Ukrainians have begun voting in an election expected to thrust a comedian with no prior political experience into the presidency of a country at war and hungry for change.
At stake is the leadership of a country on the frontline of the West's stand-off with Russia following the 2014 Maidan street protests and the annexation of Crimea.
Surveys make Volodymyr Zelenskiy, who plays a fictitious president in a TV series, the overwhelming favourite to defeat incumbent Petro Poroshenko, whose popularity has been dragged down by patchy efforts to tackle corruption and sliding living standards.
Both men - who traded insults and accusations in a rowdy debate in a soccer stadium in Kiev on Friday - have pledged to keep Ukraine on a pro-Western course.
But a victory for Zelenskiy in Sunday's second-round runoff would nonetheless be a dramatic departure in a country where previous presidential elections since independence were won by experienced politicians including three former prime ministers.
Investors are seeking reassurances that whoever wins will accelerate reforms needed to attract foreign investment and keep the country in an International Monetary Fund programme that has supported Ukraine through war, recession and a currency plunge.
Zelenskiy's unorthodox campaign relied heavily on quirky social media posts and comedy gigs instead of traditional rallies and leaf-letting.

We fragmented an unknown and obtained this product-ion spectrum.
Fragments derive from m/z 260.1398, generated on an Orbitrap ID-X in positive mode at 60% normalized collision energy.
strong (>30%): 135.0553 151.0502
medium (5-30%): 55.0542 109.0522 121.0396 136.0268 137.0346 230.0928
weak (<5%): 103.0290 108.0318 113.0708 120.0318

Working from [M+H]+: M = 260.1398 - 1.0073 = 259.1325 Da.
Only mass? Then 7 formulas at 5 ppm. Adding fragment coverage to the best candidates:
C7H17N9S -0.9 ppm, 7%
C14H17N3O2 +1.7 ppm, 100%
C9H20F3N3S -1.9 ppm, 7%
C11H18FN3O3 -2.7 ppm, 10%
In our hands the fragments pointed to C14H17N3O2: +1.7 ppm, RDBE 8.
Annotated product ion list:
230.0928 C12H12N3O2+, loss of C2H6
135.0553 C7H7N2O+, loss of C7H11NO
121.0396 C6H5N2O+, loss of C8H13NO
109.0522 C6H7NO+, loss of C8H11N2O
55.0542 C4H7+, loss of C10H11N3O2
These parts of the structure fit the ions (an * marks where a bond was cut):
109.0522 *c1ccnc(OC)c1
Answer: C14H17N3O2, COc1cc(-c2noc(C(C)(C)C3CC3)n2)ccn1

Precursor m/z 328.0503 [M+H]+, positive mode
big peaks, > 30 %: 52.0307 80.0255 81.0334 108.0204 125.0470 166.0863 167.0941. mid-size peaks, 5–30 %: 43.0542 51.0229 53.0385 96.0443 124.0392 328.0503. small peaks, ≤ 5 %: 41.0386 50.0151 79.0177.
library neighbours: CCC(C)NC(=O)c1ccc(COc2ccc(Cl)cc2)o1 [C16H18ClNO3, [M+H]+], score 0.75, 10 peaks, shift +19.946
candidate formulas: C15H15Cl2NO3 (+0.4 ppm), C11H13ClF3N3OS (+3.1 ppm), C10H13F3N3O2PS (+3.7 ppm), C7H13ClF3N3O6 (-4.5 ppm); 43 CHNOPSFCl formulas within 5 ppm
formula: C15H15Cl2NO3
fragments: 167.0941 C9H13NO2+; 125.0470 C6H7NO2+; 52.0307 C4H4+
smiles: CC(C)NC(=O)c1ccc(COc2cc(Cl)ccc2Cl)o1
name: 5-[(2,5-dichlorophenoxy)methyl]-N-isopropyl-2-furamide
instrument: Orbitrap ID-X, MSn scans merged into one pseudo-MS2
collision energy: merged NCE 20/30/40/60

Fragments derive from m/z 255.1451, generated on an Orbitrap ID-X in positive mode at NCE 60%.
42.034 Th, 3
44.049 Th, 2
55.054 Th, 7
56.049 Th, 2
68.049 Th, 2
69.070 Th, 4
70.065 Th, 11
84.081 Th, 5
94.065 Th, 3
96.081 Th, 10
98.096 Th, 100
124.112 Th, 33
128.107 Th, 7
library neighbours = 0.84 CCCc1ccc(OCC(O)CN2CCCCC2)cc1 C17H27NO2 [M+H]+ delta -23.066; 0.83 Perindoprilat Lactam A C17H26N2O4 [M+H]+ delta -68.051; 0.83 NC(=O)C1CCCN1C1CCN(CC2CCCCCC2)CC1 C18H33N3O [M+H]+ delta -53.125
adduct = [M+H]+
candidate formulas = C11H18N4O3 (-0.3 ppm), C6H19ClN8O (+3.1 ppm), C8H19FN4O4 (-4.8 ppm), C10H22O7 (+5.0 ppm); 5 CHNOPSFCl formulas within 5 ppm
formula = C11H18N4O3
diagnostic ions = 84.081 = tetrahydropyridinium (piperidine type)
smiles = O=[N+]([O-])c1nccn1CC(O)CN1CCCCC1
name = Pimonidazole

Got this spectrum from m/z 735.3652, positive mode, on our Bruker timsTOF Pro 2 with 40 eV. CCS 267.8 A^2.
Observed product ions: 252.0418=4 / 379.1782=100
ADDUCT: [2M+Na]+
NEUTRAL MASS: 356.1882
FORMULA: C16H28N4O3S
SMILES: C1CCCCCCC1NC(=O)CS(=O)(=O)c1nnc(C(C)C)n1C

He has also promised to fight corruption, a message that has resonated with Ukrainians who are fed up with politics as usual in a country of 42 million people that remains one of Europe's poorest nearly three decades after winning independence from the Soviet Union.
An opinion poll by the KIIS research firm showed Zelenskiy with 72 per cent of the vote and Poroshenko with 25 per cent. Last week, a different survey put them on 61 per cent and 24 per cent respectively.
Zelenskiy's rise comes at a time of a political upheaval in many parts of the world, from Brexit to the election of US President Donald Trump, the 5-Star Movement in Italy - also inspired by a comedian - and the rise of the far right there, in France and in Spain.
Poroshenko was elected amid high hopes for change after the Maidan protests. He inherited a difficult situation in 2014 and implemented many reforms but has not convinced voters that he is serious about tackling corruption.
Zelenskiy remains something of an unknown quantity and faces scrutiny over his ties to a powerful oligarch who would like to see Poroshenko out of power.
Poroshenko has sought to portray his opponent as a buffoonish populist whose incompetence would leave Ukraine vulnerable to Russia.
Ukrainian troops have battled Kremlin-backed separatist fighters since 2014 in a conflict in the eastern Donbass region that has killed 13,000 people despite a notional ceasefire.
Australian Associated Press